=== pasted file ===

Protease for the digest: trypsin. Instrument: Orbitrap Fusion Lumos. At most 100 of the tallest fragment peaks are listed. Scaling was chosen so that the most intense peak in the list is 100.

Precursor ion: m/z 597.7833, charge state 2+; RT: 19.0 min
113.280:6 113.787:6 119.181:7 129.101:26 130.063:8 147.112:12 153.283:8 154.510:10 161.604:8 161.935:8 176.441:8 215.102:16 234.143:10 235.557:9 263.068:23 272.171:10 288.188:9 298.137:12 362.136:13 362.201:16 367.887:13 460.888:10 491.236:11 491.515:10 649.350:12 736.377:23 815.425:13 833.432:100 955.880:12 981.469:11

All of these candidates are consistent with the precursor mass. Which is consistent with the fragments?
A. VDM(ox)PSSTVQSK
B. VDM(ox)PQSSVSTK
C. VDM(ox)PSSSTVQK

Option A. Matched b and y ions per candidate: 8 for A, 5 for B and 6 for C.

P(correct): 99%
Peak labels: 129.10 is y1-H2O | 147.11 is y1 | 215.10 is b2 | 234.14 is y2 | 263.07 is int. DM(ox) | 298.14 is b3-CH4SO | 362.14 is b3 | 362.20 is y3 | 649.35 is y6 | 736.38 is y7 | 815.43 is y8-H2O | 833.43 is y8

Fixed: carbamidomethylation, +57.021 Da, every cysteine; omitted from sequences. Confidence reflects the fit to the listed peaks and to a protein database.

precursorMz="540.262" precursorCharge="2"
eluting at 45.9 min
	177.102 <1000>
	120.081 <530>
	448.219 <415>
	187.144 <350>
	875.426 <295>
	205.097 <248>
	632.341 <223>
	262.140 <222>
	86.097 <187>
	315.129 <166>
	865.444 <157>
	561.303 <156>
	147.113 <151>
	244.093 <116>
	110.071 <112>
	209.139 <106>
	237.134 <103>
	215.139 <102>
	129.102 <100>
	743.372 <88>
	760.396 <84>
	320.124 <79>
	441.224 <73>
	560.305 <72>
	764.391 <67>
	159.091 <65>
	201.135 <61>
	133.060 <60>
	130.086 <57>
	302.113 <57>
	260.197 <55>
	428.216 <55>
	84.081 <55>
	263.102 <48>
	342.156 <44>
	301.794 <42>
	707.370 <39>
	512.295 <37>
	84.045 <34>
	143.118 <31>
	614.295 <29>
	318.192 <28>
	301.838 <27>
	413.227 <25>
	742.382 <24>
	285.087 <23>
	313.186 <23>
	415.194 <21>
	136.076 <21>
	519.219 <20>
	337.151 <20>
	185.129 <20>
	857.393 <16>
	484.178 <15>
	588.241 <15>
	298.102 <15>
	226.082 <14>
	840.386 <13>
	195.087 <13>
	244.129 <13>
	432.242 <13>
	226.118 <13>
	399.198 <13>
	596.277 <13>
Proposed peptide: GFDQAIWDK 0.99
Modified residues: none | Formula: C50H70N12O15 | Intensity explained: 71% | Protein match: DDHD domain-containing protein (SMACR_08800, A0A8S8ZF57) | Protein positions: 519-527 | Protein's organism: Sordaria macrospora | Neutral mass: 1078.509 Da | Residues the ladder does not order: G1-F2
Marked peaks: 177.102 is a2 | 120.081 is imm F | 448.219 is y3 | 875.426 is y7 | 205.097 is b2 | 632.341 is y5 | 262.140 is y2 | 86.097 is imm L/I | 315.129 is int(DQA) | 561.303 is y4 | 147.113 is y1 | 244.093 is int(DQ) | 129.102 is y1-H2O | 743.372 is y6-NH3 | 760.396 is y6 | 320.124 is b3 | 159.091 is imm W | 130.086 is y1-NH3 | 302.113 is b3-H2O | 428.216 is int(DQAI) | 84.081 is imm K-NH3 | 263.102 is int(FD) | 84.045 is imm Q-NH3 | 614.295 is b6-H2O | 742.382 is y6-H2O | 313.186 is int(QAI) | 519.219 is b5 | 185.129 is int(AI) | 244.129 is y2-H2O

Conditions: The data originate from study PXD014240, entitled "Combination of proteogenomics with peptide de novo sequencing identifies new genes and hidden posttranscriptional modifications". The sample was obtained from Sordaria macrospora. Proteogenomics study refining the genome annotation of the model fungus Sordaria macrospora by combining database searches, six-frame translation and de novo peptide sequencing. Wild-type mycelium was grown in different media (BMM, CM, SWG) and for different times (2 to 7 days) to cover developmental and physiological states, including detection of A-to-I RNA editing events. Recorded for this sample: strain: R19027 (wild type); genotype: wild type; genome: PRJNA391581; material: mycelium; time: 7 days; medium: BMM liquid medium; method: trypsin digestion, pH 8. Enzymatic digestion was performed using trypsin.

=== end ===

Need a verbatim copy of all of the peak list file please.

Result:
Protease for the digest: trypsin. Instrument: Orbitrap Fusion Lumos. At most 100 of the tallest fragment peaks are listed. Scaling was chosen so that the most intense peak in the list is 100.

Precursor ion: m/z 597.7833, charge state 2+; RT: 19.0 min
113.280:6 113.787:6 119.181:7 129.101:26 130.063:8 147.112:12 153.283:8 154.510:10 161.604:8 161.935:8 176.441:8 215.102:16 234.143:10 235.557:9 263.068:23 272.171:10 288.188:9 298.137:12 362.136:13 362.201:16 367.887:13 460.888:10 491.236:11 491.515:10 649.350:12 736.377:23 815.425:13 833.432:100 955.880:12 981.469:11

All of these candidates are consistent with the precursor mass. Which is consistent with the fragments?
A. VDM(ox)PSSTVQSK
B. VDM(ox)PQSSVSTK
C. VDM(ox)PSSSTVQK

Option A. Matched b and y ions per candidate: 8 for A, 5 for B and 6 for C.

P(correct): 99%
Peak labels: 129.10 is y1-H2O | 147.11 is y1 | 215.10 is b2 | 234.14 is y2 | 263.07 is int. DM(ox) | 298.14 is b3-CH4SO | 362.14 is b3 | 362.20 is y3 | 649.35 is y6 | 736.38 is y7 | 815.43 is y8-H2O | 833.43 is y8

Fixed: carbamidomethylation, +57.021 Da, every cysteine; omitted from sequences. Confidence reflects the fit to the listed peaks and to a protein database.

precursorMz="540.262" precursorCharge="2"
eluting at 45.9 min
	177.102 <1000>
	120.081 <530>
	448.219 <415>
	187.144 <350>
	875.426 <295>
	205.097 <248>
	632.341 <223>
	262.140 <222>
	86.097 <187>
	315.129 <166>
	865.444 <157>
	561.303 <156>
	147.113 <151>
	244.093 <116>
	110.071 <112>
	209.139 <106>
	237.134 <103>
	215.139 <102>
	129.102 <100>
	743.372 <88>
	760.396 <84>
	320.124 <79>
	441.224 <73>
	560.305 <72>
	764.391 <67>
	159.091 <65>
	201.135 <61>
	133.060 <60>
	130.086 <57>
	302.113 <57>
	260.197 <55>
	428.216 <55>
	84.081 <55>
	263.102 <48>
	342.156 <44>
	301.794 <42>
	707.370 <39>
	512.295 <37>
	84.045 <34>
	143.118 <31>
	614.295 <29>
	318.192 <28>
	301.838 <27>
	413.227 <25>
	742.382 <24>
	285.087 <23>
	313.186 <23>
	415.194 <21>
	136.076 <21>
	519.219 <20>
	337.151 <20>
	185.129 <20>
	857.393 <16>
	484.178 <15>
	588.241 <15>
	298.102 <15>
	226.082 <14>
	840.386 <13>
	195.087 <13>
	244.129 <13>
	432.242 <13>
	226.118 <13>
	399.198 <13>
	596.277 <13>
Proposed peptide: GFDQAIWDK 0.99
Modified residues: none | Formula: C50H70N12O15 | Intensity explained: 71% | Protein match: DDHD domain-containing protein (SMACR_08800, A0A8S8ZF57) | Protein positions: 519-527 | Protein's organism: Sordaria macrospora | Neutral mass: 1078.509 Da | Residues the ladder does not order: G1-F2
Marked peaks: 177.102 is a2 | 120.081 is imm F | 448.219 is y3 | 875.426 is y7 | 205.097 is b2 | 632.341 is y5 | 262.140 is y2 | 86.097 is imm L/I | 315.129 is int(DQA) | 561.303 is y4 | 147.113 is y1 | 244.093 is int(DQ) | 129.102 is y1-H2O | 743.372 is y6-NH3 | 760.396 is y6 | 320.124 is b3 | 159.091 is imm W | 130.086 is y1-NH3 | 302.113 is b3-H2O | 428.216 is int(DQAI) | 84.081 is imm K-NH3 | 263.102 is int(FD) | 84.045 is imm Q-NH3 | 614.295 is b6-H2O | 742.382 is y6-H2O | 313.186 is int(QAI) | 519.219 is b5 | 185.129 is int(AI) | 244.129 is y2-H2O

Conditions: The data originate from study PXD014240, entitled "Combination of proteogenomics with peptide de novo sequencing identifies new genes and hidden posttranscriptional modifications". The sample was obtained from Sordaria macrospora. Proteogenomics study refining the genome annotation of the model fungus Sordaria macrospora by combining database searches, six-frame translation and de novo peptide sequencing. Wild-type mycelium was grown in different media (BMM, CM, SWG) and for different times (2 to 7 days) to cover developmental and physiological states, including detection of A-to-I RNA editing events. Recorded for this sample: strain: R19027 (wild type); genotype: wild type; genome: PRJNA391581; material: mycelium; time: 7 days; medium: BMM liquid medium; method: trypsin digestion, pH 8. Enzymatic digestion was performed using trypsin.